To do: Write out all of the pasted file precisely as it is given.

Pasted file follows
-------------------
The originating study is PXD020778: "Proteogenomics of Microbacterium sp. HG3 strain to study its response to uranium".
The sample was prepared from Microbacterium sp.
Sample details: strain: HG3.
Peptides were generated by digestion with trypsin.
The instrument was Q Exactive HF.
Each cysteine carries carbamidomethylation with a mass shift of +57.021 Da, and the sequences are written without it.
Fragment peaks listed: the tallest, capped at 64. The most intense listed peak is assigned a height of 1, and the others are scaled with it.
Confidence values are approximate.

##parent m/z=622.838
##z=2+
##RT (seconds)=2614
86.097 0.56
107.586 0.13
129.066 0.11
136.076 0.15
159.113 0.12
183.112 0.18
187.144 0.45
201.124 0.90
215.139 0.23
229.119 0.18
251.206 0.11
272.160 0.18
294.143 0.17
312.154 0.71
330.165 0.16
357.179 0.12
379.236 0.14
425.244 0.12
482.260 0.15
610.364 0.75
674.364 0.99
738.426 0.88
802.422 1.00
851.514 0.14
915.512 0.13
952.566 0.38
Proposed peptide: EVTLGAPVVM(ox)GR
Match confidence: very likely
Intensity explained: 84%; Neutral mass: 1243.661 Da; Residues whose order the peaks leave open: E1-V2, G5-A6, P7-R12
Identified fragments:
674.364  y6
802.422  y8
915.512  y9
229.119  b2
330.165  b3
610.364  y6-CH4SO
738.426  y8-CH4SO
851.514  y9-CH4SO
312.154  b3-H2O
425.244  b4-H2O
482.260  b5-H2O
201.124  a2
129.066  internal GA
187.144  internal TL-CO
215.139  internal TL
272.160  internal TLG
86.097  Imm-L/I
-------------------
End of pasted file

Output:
The originating study is PXD020778: "Proteogenomics of Microbacterium sp. HG3 strain to study its response to uranium".
The sample was prepared from Microbacterium sp.
Sample details: strain: HG3.
Peptides were generated by digestion with trypsin.
The instrument was Q Exactive HF.
Each cysteine carries carbamidomethylation with a mass shift of +57.021 Da, and the sequences are written without it.
Fragment peaks listed: the tallest, capped at 64. The most intense listed peak is assigned a height of 1, and the others are scaled with it.
Confidence values are approximate.

##parent m/z=622.838
##z=2+
##RT (seconds)=2614
86.097 0.56
107.586 0.13
129.066 0.11
136.076 0.15
159.113 0.12
183.112 0.18
187.144 0.45
201.124 0.90
215.139 0.23
229.119 0.18
251.206 0.11
272.160 0.18
294.143 0.17
312.154 0.71
330.165 0.16
357.179 0.12
379.236 0.14
425.244 0.12
482.260 0.15
610.364 0.75
674.364 0.99
738.426 0.88
802.422 1.00
851.514 0.14
915.512 0.13
952.566 0.38
Proposed peptide: EVTLGAPVVM(ox)GR
Match confidence: very likely
Intensity explained: 84%; Neutral mass: 1243.661 Da; Residues whose order the peaks leave open: E1-V2, G5-A6, P7-R12
Identified fragments:
674.364  y6
802.422  y8
915.512  y9
229.119  b2
330.165  b3
610.364  y6-CH4SO
738.426  y8-CH4SO
851.514  y9-CH4SO
312.154  b3-H2O
425.244  b4-H2O
482.260  b5-H2O
201.124  a2
129.066  internal GA
187.144  internal TL-CO
215.139  internal TL
272.160  internal TLG
86.097  Imm-L/I